Based on the 1956 novel by Antonio di Benedetto, Argentine auteur Lucrecia Martel’s Zama invites the viewer to experience the humiliations of the title character, a doomed late 18th century Americano colonizer desperate for a transfer that will never be authorized. Perfectly captured in a performance by Daniel Gimenez Cacho that balances the deadpan and the dignified, Don Diego de Zama may or may not be as clueless as he so often appears. His fate, however, is as certain as the moral corruption of the slavery that surrounds him.
In a series of deliberately staged scenes of ravishing visual and auditory design, Martel observes the folly with calculated detachment. Resisting any and all temptations to explain, the filmmaker speaks through images that explore a series of tensions: male/female, inside/outside, water/land, day/night, real/imagined and a number of other dualities. Some viewers will likely experience frustration and disequilibrium in the presentation, but anyone who appreciates the observational poetry of filmmakers like Terrence Malick will be thrilled by pictures that can morph from dream to nightmare with each new sunrise and sunset.
Liminality is the coin of Martel’s realm in Zama, and she manages to make the excruciating uncertainty of the long pause an engrossing experience for the audience, both in terms of what unfolds onscreen and in the lengthy span since The Headless Woman came out. As Guy Lodge wrote, “The frustrating nine-year wait for new material from Martel has done nothing to blunt her exquisite, inventive command of sound and image, nor her knack for subtly violent exposure of social and racial prejudice on the upper rungs of the class ladder.” All the better to take in Zama’s monumental sense of privilege and entitlement en route to some bitter cosmic comeuppance.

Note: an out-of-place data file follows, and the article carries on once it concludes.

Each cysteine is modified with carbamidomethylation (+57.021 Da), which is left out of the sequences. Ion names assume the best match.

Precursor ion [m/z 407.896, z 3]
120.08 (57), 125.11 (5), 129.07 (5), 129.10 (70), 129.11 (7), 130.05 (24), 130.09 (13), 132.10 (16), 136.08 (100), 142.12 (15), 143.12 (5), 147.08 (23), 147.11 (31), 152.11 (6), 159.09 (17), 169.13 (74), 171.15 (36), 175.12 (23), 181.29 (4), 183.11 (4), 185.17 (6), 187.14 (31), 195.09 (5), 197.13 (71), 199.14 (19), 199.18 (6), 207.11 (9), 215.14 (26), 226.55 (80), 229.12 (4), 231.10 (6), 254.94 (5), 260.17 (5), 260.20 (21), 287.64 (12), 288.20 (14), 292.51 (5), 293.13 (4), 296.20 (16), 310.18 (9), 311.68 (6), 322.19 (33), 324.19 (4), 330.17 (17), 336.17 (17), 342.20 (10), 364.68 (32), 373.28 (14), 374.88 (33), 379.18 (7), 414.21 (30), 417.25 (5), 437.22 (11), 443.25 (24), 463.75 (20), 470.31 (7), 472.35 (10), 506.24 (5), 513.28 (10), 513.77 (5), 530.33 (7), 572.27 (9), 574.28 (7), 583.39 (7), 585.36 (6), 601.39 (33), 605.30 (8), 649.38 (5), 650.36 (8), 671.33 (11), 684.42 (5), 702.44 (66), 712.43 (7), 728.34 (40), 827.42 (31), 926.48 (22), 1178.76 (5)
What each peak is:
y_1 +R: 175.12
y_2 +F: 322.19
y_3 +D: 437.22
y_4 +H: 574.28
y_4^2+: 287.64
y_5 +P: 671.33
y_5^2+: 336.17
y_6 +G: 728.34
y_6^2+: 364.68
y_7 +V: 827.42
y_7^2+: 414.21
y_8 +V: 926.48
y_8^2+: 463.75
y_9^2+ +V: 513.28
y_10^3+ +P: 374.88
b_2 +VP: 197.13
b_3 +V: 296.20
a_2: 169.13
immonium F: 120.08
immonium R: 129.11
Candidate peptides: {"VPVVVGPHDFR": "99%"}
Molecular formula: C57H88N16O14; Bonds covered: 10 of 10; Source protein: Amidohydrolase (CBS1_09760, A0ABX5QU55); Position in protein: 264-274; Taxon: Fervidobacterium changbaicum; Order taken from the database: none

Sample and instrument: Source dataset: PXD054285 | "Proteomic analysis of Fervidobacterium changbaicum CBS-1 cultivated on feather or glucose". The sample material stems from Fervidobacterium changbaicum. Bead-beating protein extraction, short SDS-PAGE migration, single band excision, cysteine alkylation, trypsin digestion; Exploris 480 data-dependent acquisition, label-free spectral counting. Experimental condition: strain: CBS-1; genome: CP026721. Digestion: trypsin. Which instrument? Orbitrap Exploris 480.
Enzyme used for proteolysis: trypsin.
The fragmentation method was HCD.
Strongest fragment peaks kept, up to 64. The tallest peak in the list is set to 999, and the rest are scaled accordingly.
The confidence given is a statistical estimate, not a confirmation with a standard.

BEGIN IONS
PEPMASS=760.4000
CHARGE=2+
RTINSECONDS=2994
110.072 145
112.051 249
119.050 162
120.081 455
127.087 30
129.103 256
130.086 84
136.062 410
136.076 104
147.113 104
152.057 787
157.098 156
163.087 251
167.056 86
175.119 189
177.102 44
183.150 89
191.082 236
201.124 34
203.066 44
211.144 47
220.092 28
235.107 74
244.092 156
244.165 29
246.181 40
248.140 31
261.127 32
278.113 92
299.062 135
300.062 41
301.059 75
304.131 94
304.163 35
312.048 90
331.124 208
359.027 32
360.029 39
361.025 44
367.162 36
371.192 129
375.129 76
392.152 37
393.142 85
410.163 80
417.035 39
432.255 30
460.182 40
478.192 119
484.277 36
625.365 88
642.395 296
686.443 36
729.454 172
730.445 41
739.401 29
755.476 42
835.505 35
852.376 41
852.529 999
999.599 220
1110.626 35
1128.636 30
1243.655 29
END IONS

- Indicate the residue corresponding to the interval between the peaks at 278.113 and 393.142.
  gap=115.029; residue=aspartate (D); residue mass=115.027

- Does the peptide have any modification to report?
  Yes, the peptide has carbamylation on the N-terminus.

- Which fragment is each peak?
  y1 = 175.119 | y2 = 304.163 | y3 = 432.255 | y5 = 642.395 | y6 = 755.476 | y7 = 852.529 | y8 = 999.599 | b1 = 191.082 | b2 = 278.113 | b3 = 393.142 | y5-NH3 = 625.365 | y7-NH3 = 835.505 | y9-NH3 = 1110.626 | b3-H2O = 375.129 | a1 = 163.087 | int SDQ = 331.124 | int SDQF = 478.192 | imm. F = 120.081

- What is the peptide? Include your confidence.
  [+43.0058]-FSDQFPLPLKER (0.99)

In one of Martel’s masterstrokes, Zama eventually joins a posse to pursue an enigmatic outlaw known as Vicuna Porto (an excellent Matheus Nachtergaele, equally funny and scary). Is Vicuna Porto real or imagined? Or could the name be traded, transferred and imbued with power like the Dread Pirate Roberts? A late encounter between Zama and Porto contains a moment of searing clarity that summarizes the absurdity of laboring and striving so mightily for something that may be, like life itself, fleeting and ungraspable — or not there at all.
Martel revels in the languid pace that juxtaposes the Spanish intruders in their stifling coats and wigs against the more breezily attired natives. The ill-fitting hairpieces become one of the movie’s tremendous running gags, as wearers are constantly rearranging the greasy weaves atop sweaty pates. You can practically smell them. Like so many other displays that Martel capably shows without needing to tell, the impractical fashions of the Spaniards are as wrong as the treatment of the indigenous people. The bankruptcy of the conquerors is telegraphed in the lazy downward spiral of Zama’s prospects, as his series of setbacks points toward the kind of object-lesson culture clash outcomes explored cinematically in Werner Herzog’s Aguirre, the Wrath of God, Roland Joffe’s The Mission, Bruce Beresford’s Black Robe, Ciro Guerra’s Embrace of the Serpent, Martin Scorsese’s Silence, and many others.
Greg Carlson (@gcarlson1972) is an associate professor of communication studies and the director of the interdisciplinary film studies minor program at Concordia College in Moorhead, Minnesota. He is also the film editor of the High Plains Reader, where his writing has appeared since 1997.